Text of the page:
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Please begin with an informative title:

Last night, Comcast Sports Net California premiered a documentary on the life and baseball career of Glenn Burke, who played for the Los Angeles Dodgers and the Oakland Athletics.  It aired without commercial interruption on the network and also was simultaneously shown at the Castro Theater in San Francisco.  After the program finished, Comcast broadcast a live discussion of the film from the Castro Theater on-air.

It was a sensitive treatment of a gay man who was run out of baseball because of his sexual orientation.  


You must enter an Intro for your Diary Entry between 300 and 1150 characters long (that's approximately 50-175 words without any html or formatting markup).

The San Francisco Chronicle offers some details of the film:

Burke was a basketball and baseball star at Berkeley High in the late 1960s and 1970, remembered by locals mostly for his phenomenal hoops skills. The big money was on the baseball field, and he quickly rose through the Los Angeles Dodgers ranks, starting a World Series game in 1977.

But his increasing openness about liking men - one story involves Tommy Lasorda's son - apparently got him bounced from the Dodgers to the Oakland A's. Burke found new friends in the Castro district, and yet felt out of place with the A's. He retired for good at age 27 in 1980, and publicly came out two years later in a magazine article and on the "Today" show. He was diagnosed with AIDS and died of complications related to the disease in 1995.

...Along the way, a nuanced portrait emerges. There are few heroes and villains. Lasorda and former A's manager Billy Martin - the latter figure reportedly introduced Burke to his teammates as a "faggot" - are the exception. The filmmakers don't try to make Burke something he isn't. Unlike Billy Bean, a gay former player interviewed in "Out" who has since become an activist, Burke just seemed to want to live his life.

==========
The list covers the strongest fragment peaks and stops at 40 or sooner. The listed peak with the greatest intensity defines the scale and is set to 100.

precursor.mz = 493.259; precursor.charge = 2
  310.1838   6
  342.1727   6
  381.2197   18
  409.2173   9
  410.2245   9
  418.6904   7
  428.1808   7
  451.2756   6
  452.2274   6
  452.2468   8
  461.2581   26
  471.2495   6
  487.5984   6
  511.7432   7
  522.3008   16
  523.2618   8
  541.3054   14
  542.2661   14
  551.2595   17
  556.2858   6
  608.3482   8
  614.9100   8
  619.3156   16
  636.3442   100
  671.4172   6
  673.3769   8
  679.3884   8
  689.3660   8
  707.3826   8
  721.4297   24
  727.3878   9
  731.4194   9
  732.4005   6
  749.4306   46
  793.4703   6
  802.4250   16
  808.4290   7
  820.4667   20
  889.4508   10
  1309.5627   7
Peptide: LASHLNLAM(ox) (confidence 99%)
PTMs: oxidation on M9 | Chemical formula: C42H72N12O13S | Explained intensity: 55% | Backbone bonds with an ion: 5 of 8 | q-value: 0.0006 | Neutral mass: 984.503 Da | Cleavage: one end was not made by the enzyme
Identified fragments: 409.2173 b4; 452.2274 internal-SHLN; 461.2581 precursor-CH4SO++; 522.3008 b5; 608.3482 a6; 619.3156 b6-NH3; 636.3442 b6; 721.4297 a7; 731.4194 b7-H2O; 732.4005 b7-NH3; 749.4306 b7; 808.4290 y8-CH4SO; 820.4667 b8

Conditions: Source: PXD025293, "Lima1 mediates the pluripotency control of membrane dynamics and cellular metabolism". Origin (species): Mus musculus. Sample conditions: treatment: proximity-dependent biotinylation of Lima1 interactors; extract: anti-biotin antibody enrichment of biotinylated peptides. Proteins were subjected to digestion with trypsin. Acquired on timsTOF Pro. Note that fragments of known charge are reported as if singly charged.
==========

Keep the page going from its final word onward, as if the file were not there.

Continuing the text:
From wikipedia:

Burke said "By 1978 I think everybody knew," and was "sure his teammates didn't care." Former Dodgers team captain Davey Lopes said "No one cared about his lifestyle." He told the New York Times that "Prejudice drove me out of baseball sooner than I should have. But I wasn't changing.", and stated in his autobiography that "prejudice just won out." Burke left professional sports for good at age 27.

On the day the film premiered, Oakland A's center fielder Coco Crisp tweeted about the A's acquisition of his former teammate, David DeJesus, who was traded from the Kansas City Royals to Oakland yesterday.

Yeaha!!!! We (A's) just got my boy David Dejesus from KC. We gotta have the best looking OF in the league lol... No homo.
Stay classy, asshole.

On what should have been a day honoring Glenn Burke and illustrating the destructive forces of homophobia this straight athlete, who currently plays in the same outfield in the same Coliseum on the same team as Glenn Burke did sees fit to make a homophobic slur on his Twitter page. That's some example for his young fans, isn't it?

Some things, unfortunately, never change.  RIP, Glenn Burke.


Here's a bit more information on the film, including the trailer.

Burke was not the first gay athlete in baseball nor, for that matter, any other professional sport. But he was the first who was unwilling to compromise. It remains an open question whether Burke gave much thought to the heavy toll his decisions would demand on his life.
Extended (Optional)

Originally posted to Dem Beans on Thu Nov 11, 2010 at 10:45 AM PST.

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